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The Effectiveness of Neonicotinoid Seed Treatments in Soybean

U.S. Food and Drug Administration
Beginning in the early 2000s, neonicotinoids were increasingly used as seed treatments for field crops. More than 80 percent of corn and 40 percent of soybean acres nationally are planted with neonicotinoid-treated seed. Published research has shown that while neonicotinoids can be effective in controlling sporadic and inconsistent early-season threats such as wireworms or white grubs, they lose effectiveness well before midsummer, which is usually when the most potentially destructive soybean pest, the soybean aphid, begins to colonize soybean fields across the Midwest. Other publications have also shown that neonicotinoids spread readily through the environment and could pose a threat to beneficial species.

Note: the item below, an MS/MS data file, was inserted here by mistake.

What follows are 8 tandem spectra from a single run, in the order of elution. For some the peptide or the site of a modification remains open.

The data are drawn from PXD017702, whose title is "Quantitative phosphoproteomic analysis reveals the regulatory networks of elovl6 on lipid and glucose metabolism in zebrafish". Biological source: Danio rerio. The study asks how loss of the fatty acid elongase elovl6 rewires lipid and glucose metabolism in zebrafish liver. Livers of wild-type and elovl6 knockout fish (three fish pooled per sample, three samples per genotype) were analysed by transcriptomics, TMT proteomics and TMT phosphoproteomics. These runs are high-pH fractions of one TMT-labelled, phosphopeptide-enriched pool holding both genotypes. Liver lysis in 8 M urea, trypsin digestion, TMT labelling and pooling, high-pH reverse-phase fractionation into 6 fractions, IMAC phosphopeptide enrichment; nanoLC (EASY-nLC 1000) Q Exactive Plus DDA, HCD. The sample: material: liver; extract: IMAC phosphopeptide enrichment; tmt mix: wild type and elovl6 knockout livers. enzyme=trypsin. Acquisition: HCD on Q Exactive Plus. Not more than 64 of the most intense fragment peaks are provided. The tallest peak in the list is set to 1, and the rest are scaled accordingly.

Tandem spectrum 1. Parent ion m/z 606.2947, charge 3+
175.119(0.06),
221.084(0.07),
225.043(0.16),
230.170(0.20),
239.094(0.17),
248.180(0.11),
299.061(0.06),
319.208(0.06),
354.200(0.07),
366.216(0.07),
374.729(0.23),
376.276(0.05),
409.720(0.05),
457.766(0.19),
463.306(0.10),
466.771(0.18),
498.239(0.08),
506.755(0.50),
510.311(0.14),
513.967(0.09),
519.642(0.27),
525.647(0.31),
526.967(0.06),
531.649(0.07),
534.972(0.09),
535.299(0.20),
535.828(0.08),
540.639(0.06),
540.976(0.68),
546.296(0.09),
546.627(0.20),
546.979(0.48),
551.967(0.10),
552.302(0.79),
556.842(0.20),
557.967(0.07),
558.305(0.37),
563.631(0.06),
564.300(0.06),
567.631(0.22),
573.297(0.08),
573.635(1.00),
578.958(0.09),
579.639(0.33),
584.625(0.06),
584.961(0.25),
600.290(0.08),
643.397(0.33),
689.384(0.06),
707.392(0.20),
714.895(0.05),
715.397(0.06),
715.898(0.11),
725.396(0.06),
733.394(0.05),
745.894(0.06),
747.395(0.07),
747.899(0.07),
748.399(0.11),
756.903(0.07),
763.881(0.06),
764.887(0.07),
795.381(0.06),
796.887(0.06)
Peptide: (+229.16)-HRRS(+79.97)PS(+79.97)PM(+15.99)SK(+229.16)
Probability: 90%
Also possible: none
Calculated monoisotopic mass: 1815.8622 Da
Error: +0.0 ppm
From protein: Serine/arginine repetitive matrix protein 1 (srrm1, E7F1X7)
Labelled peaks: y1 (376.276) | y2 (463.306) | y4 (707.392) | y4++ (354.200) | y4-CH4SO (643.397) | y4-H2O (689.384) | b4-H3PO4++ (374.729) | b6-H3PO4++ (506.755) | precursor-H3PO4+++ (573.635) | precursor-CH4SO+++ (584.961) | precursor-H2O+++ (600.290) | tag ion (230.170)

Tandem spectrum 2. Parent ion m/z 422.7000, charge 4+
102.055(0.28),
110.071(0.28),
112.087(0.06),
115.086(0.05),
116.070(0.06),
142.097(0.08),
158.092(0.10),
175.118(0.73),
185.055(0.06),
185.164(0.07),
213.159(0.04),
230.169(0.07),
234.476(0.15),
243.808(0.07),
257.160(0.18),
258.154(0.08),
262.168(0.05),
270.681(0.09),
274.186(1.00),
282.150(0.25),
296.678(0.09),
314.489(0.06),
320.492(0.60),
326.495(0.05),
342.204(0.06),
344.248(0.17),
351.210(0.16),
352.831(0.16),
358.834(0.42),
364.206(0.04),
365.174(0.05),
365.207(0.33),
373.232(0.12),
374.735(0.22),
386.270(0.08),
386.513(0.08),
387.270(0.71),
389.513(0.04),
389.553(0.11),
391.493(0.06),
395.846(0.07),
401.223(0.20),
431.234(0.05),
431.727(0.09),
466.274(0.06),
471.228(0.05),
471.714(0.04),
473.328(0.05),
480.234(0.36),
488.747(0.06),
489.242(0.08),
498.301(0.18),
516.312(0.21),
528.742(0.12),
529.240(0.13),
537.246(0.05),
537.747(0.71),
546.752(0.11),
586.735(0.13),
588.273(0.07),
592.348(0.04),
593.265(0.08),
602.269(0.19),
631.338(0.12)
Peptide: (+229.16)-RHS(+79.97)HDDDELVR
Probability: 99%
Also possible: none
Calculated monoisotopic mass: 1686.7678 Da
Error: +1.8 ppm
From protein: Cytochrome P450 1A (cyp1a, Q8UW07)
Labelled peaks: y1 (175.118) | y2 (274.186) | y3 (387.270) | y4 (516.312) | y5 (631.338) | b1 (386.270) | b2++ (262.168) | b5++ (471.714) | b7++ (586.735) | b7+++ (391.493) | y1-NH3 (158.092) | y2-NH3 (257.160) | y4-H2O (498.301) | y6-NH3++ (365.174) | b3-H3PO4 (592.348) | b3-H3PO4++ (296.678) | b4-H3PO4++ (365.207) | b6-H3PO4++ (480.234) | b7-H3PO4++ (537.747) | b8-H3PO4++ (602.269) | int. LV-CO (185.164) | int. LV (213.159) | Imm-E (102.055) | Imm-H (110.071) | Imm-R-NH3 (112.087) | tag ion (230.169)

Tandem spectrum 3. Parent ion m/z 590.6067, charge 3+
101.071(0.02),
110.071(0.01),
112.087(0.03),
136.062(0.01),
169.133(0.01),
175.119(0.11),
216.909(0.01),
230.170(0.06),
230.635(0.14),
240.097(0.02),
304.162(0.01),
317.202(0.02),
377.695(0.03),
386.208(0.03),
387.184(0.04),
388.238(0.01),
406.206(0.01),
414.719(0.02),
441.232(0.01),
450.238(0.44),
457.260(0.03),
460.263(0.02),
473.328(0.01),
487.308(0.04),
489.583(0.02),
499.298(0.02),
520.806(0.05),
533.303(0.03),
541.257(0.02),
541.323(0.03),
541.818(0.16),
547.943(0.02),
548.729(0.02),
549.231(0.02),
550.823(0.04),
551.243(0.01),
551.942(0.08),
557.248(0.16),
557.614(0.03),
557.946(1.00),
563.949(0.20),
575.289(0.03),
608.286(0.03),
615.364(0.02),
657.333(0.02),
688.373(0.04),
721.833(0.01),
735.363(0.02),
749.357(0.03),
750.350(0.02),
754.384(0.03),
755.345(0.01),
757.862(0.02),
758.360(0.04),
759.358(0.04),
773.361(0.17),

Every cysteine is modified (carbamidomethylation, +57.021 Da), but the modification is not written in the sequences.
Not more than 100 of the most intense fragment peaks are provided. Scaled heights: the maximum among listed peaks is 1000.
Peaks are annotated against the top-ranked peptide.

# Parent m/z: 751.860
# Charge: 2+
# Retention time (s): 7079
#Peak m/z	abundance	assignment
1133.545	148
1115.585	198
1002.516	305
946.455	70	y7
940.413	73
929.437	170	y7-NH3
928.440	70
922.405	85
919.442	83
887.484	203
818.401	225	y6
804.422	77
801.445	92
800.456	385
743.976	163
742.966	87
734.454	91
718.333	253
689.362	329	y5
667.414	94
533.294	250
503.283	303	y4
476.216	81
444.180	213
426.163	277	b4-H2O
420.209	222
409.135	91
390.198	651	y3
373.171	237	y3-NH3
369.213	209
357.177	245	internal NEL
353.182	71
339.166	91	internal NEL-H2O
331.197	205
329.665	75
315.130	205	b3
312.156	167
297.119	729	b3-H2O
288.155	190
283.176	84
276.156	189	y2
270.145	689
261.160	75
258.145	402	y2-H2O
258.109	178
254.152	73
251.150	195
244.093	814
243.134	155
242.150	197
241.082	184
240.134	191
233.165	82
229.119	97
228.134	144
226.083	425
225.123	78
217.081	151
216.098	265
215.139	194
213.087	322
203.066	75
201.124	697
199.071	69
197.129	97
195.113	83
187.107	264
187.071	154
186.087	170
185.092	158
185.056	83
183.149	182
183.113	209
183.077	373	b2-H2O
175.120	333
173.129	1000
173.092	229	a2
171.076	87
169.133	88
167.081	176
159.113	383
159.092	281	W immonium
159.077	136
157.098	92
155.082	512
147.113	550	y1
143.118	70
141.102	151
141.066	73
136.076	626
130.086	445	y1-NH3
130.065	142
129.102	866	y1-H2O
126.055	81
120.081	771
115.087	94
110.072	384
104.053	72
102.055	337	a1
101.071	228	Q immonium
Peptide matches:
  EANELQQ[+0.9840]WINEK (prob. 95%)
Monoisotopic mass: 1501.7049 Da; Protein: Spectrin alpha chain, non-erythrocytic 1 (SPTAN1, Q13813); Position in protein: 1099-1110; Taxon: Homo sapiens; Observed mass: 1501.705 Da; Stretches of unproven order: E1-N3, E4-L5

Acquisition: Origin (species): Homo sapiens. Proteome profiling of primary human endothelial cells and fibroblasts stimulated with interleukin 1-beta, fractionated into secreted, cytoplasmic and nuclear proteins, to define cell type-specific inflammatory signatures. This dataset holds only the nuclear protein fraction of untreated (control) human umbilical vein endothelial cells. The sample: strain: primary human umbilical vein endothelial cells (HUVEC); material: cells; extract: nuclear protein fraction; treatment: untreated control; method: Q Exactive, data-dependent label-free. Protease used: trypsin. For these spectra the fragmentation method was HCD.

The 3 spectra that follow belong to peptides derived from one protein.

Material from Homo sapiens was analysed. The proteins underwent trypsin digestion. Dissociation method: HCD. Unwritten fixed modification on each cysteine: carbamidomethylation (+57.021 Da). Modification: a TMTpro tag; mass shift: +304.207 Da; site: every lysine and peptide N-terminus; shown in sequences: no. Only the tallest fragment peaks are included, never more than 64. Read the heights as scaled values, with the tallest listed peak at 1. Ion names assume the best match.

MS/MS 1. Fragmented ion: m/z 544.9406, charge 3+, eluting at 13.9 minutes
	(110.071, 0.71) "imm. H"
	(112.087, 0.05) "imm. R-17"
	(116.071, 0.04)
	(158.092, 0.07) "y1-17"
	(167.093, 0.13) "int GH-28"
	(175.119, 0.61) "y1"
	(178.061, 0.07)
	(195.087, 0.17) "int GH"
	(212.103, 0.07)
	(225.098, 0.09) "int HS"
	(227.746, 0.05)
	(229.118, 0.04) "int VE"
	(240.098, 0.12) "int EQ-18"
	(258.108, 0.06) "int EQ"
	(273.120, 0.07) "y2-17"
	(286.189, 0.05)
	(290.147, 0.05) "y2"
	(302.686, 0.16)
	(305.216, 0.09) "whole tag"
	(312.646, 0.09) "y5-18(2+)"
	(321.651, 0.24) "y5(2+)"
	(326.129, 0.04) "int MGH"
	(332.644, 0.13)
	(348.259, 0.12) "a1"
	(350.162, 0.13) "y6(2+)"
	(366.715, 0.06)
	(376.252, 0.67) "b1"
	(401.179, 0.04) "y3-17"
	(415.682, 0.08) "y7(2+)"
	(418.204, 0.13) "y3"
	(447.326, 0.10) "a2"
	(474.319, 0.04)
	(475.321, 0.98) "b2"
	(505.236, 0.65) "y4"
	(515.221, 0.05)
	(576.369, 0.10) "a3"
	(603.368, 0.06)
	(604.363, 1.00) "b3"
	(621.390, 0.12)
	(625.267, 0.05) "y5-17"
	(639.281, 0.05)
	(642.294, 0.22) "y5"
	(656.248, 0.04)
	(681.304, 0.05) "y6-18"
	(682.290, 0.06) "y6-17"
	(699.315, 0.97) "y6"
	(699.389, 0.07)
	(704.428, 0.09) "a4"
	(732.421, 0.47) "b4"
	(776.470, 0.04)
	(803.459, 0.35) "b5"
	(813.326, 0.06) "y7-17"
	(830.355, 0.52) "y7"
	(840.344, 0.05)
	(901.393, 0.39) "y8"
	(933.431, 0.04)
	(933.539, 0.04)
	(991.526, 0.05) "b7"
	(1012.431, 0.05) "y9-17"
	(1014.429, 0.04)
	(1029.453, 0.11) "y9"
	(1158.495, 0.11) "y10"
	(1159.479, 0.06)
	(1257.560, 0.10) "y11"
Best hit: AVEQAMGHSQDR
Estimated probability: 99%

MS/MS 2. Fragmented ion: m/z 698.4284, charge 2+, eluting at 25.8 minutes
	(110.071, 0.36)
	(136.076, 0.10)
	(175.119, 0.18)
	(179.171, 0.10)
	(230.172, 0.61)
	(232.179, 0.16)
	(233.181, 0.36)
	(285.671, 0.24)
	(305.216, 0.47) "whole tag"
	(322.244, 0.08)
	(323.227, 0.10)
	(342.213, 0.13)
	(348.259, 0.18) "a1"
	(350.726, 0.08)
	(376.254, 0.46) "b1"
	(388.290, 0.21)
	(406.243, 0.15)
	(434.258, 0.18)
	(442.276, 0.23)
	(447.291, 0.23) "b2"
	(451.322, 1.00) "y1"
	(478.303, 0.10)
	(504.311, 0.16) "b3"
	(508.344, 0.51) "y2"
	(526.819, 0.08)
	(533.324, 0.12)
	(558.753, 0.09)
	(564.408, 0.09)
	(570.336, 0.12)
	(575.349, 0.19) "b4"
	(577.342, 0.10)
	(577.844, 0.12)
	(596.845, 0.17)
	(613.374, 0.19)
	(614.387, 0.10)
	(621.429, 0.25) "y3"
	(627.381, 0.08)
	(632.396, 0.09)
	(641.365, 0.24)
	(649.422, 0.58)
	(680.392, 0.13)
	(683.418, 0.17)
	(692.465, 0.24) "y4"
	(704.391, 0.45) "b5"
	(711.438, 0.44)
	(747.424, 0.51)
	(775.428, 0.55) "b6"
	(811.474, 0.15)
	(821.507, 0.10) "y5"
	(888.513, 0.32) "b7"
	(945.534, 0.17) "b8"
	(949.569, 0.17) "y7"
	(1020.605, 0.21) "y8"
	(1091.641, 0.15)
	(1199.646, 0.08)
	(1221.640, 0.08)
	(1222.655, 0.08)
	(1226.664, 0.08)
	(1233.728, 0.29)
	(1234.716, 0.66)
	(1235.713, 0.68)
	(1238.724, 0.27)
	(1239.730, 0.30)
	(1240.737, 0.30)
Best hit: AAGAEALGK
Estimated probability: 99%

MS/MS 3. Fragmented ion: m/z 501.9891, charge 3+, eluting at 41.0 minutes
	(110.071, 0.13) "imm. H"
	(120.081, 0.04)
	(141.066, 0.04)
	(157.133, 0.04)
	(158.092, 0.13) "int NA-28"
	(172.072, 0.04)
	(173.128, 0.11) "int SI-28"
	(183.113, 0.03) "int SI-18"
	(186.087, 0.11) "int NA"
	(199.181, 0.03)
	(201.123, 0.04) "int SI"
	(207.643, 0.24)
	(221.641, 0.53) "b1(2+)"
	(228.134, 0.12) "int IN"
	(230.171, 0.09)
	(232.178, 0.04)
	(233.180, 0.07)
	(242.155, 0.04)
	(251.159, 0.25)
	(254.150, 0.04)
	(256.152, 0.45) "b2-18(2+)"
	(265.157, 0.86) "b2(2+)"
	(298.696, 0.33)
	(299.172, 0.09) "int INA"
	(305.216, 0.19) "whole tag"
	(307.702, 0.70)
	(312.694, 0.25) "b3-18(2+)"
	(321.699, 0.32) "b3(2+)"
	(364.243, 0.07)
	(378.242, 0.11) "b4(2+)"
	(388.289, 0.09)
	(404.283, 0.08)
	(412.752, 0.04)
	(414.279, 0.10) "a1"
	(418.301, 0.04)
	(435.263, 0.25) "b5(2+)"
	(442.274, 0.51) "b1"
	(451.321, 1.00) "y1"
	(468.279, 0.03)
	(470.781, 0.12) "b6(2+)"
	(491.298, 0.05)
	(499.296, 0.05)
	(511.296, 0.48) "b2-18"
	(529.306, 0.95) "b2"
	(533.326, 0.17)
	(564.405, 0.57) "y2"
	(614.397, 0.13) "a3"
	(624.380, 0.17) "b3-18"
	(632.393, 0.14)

The publication was a joint effort of Purdue, Iowa State University, Kansas State University, the University of Nebraska-Lincoln, North Dakota State University, Michigan State University, the University of Minnesota, the University of Missouri, Ohio State University, Penn State University, South Dakota State University, Texas A&M University and the University of Wisconsin.

Pages / Length: 8
Publication Date: 12/2015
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